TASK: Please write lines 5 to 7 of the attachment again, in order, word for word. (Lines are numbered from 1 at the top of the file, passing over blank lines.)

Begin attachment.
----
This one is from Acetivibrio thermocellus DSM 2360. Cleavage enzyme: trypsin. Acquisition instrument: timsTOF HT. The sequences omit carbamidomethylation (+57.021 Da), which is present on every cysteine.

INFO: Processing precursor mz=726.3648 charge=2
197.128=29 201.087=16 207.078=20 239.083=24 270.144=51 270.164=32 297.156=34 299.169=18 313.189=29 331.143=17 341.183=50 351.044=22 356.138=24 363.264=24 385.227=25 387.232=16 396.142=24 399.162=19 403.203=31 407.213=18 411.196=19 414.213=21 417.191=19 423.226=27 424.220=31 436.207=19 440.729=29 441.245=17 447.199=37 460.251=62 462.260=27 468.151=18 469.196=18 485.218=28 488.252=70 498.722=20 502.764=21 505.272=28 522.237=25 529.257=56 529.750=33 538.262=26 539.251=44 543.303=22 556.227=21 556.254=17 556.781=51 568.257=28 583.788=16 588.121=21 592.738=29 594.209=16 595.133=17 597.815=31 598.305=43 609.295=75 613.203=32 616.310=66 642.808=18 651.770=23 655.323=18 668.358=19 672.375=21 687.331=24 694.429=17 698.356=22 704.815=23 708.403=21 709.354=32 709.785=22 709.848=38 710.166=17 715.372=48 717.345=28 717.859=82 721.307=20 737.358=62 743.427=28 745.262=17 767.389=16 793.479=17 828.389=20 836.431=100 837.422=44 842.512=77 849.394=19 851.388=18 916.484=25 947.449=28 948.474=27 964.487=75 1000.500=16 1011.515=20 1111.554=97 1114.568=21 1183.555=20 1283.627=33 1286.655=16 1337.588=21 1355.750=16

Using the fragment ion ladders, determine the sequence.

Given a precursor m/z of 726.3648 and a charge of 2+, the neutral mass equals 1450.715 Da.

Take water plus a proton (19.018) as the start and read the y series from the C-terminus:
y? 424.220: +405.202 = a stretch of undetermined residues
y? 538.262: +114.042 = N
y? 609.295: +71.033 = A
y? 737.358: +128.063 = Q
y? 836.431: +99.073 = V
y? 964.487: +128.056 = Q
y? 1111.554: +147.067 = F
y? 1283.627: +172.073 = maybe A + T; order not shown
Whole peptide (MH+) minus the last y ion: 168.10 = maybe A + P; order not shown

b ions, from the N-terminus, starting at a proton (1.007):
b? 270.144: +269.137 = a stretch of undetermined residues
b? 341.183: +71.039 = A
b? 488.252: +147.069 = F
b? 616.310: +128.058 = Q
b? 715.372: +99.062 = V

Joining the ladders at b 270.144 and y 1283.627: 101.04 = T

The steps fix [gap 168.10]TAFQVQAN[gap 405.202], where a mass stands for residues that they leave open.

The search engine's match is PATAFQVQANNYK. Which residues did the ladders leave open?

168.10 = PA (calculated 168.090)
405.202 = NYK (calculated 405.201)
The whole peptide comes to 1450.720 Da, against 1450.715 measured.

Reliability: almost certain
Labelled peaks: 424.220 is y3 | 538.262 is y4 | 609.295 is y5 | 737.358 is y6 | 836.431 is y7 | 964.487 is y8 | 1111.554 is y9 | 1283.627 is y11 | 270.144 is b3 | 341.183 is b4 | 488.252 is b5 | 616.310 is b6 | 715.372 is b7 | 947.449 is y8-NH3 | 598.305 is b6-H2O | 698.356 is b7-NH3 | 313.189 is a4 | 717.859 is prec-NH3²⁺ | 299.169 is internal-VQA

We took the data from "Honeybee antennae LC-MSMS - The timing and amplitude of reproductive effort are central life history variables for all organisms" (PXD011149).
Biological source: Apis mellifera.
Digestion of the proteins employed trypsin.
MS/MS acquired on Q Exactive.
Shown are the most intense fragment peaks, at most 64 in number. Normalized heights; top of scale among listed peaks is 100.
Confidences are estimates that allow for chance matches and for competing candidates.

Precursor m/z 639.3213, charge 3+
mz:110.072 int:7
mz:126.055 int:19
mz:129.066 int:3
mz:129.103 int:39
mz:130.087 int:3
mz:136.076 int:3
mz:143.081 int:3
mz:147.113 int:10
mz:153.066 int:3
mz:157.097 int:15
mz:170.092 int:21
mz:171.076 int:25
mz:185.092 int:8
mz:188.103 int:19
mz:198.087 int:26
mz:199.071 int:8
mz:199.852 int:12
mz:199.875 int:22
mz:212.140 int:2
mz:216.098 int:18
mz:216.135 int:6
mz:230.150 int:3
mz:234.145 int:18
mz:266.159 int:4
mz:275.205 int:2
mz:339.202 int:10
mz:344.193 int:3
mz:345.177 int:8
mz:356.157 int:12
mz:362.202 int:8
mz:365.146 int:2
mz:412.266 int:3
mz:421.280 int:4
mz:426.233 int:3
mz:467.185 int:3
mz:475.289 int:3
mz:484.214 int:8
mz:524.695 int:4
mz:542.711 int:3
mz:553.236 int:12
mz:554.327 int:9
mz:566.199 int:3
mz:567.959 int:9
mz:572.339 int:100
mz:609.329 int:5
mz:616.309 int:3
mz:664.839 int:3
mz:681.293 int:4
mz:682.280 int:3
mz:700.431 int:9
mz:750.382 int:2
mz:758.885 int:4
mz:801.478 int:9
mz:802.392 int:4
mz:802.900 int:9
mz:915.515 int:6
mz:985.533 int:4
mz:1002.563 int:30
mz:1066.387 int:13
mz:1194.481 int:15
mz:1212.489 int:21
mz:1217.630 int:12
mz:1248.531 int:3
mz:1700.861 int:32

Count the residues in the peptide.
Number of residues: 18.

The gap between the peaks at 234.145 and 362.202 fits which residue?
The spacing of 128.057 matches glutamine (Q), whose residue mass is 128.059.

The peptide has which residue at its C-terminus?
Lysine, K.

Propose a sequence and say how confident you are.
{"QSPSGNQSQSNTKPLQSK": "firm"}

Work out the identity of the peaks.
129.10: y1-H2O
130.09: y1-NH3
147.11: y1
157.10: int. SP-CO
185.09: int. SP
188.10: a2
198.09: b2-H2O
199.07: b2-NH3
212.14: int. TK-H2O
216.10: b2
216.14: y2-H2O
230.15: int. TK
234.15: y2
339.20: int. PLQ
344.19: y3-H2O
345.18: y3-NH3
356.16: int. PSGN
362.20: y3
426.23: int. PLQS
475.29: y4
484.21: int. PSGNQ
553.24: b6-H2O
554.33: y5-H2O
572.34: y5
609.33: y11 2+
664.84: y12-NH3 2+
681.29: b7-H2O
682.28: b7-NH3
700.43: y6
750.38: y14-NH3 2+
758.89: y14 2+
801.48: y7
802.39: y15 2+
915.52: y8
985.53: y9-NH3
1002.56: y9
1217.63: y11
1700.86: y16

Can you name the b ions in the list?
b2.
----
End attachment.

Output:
Given a precursor m/z of 726.3648 and a charge of 2+, the neutral mass equals 1450.715 Da.

Take water plus a proton (19.018) as the start and read the y series from the C-terminus:
y? 424.220: +405.202 = a stretch of undetermined residues